Helping Hungry Kids
Rodney Bivens, the Executive Director of the Regional Food Bank of Oklahoma, received a phone call from a concerned elementary school principal from Oklahoma City in 2003. A child languishing from hunger after a weekend with nearly no food had collapsed while waiting in line for breakfast in the school cafeteria. School personnel learned the child’s entire food intake over the weekend was a single hot dog with no bun.
Bivens and his staff knew that this incident couldn’t be an isolated one in a state with hundreds of thousands living in poverty. The US Census Bureau estimates more than 200,000 children live in poverty throughout the state. Thousands of these children face persistent hunger or live in homes that are designated as “food insecure,” meaning they lack access to healthy foods for economic and geographic reasons. Oklahoma’s rural landscape and the sprawling size of the metro area create pockets of poor access to healthy foods—many people are effectively isolated for reasons beyond their control.
The Food for Kids Backpack Program now serves 18,500 hungry students in more than 500 elementary schools in central and western Oklahoma. Through its massive volunteer base and operational efficiency, the food bank provides desperately needed nutritional assistance to children who would otherwise go without. “Sacks filled with nutritious, kid-friendly, shelf-stable food are packed by volunteers and provided, at no cost to the school or the student, every Friday throughout the school year,” explains Dawn Burroughs, Vice President of Marketing and Communications at the Regional Food Bank. “The food provides the equivalent of four meals and has made a significant impact on the lives of thousands of Oklahoma’s children. Extra sacks of food are sent home with any child who has a sibling at home who is not yet school-age.”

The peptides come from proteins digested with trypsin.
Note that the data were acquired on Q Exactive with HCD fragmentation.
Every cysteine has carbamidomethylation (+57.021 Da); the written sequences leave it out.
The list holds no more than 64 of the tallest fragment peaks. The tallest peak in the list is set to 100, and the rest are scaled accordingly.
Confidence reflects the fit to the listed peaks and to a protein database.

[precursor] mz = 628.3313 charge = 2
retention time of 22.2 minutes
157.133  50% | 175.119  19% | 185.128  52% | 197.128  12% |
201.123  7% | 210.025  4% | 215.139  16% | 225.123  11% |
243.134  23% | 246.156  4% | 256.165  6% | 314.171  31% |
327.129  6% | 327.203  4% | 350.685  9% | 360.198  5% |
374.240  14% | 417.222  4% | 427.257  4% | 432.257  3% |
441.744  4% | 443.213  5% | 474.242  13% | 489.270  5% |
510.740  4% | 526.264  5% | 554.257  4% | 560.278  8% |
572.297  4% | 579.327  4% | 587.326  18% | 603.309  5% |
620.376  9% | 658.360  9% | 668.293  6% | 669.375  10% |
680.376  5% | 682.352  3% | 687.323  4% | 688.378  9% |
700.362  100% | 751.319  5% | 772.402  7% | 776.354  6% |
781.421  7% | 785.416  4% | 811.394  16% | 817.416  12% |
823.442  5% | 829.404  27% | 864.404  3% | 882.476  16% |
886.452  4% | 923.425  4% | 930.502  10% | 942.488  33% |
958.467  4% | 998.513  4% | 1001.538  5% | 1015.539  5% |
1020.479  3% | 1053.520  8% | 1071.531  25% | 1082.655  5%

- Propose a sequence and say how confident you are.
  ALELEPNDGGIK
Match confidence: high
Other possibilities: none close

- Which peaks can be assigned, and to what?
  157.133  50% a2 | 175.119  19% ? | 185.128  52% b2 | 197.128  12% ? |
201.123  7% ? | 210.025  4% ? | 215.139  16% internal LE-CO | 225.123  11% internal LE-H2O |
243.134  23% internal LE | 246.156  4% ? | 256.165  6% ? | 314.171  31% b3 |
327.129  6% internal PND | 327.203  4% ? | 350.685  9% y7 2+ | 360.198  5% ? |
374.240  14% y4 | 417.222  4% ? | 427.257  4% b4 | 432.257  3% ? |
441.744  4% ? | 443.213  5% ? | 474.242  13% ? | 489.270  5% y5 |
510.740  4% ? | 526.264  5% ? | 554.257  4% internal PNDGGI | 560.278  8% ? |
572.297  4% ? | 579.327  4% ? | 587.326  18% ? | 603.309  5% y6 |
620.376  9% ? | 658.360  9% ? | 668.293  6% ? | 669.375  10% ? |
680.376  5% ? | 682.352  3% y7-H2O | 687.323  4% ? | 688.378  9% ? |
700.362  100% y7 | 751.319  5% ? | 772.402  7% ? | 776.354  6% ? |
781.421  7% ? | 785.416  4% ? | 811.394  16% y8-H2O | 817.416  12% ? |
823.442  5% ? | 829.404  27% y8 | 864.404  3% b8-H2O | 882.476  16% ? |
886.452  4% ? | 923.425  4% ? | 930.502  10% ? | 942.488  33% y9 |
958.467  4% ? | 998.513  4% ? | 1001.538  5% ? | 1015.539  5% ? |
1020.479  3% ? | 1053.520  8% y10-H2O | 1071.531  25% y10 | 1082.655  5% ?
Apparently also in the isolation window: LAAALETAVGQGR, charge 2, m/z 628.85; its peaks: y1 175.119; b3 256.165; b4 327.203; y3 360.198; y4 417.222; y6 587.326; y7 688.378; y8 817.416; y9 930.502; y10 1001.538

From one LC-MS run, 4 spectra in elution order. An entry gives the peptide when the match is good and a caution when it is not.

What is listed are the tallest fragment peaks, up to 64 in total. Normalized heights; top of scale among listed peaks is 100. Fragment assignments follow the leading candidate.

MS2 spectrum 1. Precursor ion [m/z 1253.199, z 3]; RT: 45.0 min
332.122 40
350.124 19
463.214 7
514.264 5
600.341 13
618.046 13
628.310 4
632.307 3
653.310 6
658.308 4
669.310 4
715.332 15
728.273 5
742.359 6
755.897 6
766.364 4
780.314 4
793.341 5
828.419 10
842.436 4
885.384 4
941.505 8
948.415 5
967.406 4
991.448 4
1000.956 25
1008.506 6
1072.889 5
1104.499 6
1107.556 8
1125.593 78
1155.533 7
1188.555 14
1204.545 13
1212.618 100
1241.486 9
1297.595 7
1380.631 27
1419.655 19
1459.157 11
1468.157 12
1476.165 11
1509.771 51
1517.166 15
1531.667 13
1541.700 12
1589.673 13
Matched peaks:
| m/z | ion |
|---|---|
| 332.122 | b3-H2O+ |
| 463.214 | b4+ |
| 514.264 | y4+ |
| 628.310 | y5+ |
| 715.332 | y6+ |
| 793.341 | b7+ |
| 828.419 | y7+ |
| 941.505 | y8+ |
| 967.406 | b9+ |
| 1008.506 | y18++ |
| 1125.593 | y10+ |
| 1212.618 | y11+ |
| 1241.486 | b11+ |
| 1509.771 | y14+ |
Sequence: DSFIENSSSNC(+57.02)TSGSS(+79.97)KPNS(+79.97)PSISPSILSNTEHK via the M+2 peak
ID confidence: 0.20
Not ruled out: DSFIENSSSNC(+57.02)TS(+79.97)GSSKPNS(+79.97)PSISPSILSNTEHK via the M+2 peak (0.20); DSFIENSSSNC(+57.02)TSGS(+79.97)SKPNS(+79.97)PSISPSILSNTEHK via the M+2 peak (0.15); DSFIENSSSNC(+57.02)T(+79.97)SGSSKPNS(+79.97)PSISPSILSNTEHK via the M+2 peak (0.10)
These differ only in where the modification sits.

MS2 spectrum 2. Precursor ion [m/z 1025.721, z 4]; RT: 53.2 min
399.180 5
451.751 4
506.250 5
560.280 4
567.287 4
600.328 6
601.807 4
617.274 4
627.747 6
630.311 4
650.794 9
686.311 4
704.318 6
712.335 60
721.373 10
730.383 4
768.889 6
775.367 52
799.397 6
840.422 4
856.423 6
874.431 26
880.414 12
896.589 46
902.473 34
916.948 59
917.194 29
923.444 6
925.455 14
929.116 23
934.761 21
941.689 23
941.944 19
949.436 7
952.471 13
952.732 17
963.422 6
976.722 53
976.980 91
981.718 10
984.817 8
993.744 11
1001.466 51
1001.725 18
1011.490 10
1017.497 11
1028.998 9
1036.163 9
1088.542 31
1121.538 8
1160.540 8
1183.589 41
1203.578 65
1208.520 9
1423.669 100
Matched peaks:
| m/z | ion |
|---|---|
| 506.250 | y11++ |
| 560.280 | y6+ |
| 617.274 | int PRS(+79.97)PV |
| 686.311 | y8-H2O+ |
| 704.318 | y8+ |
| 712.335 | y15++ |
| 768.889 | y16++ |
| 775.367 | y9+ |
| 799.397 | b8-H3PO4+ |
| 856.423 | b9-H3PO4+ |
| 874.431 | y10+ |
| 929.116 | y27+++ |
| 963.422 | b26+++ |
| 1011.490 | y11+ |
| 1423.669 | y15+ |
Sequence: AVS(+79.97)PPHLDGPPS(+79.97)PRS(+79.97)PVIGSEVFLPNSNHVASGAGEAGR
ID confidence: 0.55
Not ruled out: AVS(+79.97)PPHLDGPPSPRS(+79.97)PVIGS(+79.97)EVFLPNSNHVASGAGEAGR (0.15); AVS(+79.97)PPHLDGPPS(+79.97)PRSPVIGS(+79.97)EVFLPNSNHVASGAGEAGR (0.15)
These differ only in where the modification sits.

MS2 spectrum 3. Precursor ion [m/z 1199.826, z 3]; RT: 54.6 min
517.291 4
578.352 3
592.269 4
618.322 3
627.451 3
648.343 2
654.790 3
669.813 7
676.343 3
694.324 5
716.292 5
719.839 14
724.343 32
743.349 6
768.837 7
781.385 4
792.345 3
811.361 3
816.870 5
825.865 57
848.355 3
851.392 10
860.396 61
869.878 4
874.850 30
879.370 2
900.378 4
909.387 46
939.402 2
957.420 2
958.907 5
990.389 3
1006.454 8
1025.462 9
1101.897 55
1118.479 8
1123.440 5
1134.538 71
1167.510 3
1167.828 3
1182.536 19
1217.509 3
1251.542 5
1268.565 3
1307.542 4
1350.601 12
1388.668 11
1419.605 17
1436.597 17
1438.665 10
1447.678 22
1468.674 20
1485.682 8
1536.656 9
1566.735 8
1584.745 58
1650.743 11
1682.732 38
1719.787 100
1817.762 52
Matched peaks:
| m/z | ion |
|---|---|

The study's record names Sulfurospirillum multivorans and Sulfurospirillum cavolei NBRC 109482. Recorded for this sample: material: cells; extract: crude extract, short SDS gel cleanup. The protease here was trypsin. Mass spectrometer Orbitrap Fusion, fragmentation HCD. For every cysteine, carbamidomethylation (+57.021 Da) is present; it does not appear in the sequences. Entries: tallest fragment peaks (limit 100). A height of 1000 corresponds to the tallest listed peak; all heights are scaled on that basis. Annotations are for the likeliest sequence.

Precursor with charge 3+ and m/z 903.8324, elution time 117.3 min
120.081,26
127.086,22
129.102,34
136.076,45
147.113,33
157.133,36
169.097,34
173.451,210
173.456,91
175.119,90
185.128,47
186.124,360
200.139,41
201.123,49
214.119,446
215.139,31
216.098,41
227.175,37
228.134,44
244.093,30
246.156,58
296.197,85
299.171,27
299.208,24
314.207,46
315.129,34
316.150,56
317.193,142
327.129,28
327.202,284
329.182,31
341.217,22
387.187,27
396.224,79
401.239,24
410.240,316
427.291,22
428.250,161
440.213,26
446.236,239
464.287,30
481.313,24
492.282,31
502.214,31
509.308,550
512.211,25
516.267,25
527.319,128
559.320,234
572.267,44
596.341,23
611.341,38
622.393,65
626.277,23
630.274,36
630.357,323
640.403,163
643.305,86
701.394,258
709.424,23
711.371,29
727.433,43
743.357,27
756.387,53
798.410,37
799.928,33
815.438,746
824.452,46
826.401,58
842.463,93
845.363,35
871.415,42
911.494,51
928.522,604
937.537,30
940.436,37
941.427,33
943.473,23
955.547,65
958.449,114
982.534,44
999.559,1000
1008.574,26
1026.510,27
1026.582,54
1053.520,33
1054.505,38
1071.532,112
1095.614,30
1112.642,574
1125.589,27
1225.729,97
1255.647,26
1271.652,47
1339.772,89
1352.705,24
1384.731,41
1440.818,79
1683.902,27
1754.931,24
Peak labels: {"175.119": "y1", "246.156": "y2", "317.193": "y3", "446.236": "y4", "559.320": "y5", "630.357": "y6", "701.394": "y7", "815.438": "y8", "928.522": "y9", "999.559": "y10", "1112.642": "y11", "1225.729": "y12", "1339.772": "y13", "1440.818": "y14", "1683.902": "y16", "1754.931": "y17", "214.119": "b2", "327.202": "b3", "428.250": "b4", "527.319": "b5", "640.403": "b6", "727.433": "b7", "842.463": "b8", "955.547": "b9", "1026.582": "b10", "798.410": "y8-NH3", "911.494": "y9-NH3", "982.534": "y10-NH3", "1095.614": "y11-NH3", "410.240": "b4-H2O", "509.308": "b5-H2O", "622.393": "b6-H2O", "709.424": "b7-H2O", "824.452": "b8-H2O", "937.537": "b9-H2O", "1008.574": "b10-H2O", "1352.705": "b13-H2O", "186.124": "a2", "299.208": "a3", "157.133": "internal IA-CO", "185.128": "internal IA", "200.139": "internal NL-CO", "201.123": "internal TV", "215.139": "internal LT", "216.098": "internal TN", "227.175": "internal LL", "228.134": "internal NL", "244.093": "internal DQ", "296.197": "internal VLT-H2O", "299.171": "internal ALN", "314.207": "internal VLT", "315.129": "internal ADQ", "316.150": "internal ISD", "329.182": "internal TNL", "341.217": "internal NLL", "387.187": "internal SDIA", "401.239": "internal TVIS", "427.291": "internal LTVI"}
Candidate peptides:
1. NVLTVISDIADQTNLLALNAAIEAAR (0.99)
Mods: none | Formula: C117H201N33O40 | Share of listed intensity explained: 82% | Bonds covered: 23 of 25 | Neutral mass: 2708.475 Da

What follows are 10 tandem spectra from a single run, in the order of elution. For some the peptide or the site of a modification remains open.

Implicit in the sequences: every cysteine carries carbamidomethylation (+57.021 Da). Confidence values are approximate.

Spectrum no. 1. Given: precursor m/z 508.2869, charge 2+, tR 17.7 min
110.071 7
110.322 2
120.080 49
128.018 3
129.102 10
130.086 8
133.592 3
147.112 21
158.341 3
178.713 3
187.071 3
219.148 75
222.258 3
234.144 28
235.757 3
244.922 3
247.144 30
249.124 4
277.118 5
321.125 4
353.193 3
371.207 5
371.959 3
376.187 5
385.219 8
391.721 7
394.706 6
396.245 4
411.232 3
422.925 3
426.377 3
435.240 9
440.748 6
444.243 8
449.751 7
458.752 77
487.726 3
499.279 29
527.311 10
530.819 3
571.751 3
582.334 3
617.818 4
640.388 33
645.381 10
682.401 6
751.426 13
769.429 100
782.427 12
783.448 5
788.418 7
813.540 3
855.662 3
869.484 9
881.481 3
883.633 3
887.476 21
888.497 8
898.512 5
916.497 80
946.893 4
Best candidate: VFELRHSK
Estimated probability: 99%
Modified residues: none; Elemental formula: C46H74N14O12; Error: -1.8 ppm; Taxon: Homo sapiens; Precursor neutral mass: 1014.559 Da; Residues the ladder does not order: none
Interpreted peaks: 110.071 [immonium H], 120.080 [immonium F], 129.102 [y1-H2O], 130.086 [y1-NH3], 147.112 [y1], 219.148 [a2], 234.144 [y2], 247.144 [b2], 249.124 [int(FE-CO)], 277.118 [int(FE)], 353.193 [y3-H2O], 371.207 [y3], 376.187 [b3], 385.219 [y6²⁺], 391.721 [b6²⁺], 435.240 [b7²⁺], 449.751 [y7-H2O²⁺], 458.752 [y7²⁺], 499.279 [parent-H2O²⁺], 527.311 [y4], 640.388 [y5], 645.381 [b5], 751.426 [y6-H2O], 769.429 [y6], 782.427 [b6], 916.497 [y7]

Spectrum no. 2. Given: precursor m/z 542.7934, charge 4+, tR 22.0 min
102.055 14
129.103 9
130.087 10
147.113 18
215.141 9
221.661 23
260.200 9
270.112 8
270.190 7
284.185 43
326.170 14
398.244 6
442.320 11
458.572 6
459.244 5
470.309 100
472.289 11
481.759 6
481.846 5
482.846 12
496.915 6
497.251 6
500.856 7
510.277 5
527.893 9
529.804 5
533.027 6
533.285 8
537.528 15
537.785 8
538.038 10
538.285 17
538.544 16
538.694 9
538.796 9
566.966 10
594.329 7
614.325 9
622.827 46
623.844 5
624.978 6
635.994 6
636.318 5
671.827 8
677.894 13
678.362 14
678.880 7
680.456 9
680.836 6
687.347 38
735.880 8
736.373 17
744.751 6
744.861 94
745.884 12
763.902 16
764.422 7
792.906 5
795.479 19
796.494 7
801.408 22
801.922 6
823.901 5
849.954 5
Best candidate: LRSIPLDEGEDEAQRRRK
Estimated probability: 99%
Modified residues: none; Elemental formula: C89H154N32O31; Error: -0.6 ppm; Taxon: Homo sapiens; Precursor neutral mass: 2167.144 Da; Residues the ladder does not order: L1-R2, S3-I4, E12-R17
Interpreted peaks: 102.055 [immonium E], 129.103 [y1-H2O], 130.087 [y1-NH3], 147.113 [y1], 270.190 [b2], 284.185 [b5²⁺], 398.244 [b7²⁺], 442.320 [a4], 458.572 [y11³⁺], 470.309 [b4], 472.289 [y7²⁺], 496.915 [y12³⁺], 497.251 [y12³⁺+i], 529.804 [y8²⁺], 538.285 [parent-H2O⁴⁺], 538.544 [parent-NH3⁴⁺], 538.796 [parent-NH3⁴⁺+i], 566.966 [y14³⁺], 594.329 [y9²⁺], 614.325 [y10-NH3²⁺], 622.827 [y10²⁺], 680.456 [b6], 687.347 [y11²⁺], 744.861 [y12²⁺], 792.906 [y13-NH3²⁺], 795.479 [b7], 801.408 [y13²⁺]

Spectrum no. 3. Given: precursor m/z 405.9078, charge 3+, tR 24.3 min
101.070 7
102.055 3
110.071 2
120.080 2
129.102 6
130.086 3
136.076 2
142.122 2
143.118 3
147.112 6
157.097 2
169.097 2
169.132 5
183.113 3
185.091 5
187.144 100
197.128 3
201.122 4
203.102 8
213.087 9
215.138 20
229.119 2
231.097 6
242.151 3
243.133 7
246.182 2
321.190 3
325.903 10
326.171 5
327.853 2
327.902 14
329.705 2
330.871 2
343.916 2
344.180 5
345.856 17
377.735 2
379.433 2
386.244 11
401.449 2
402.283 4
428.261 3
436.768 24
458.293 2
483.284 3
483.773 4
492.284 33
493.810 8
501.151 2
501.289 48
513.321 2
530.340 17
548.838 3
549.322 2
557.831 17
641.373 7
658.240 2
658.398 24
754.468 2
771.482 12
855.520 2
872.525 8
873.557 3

The popularity and growth of the Food for Kids Program is a mixed blessing. On one hand, the food bank is able to help thousands of children. On the other hand, it means that food insecurity in Oklahoma is more prevalent than it was when the program was first started in 2003. “The Food for Kids program also expanded in 2012 to include a School Pantry Program that provides an on-campus solution for chronically hungry middle and high school students. This provides food for nearly 6,000 students in 124 middle and high schools,” Burroughs adds.
Food insecurity is a difficult concept to address through public policy, due in no small part to the misconception that a child in a food insecure home is a victim of neglect or inadequate parenting. “The reality is that, although some students are living in less than ideal home environments, the majority have parents who love them and are doing everything they can to keep food on the table for their family. The majority of people served by the Regional Food Bank are the working poor, seniors and children,” Burroughs explains.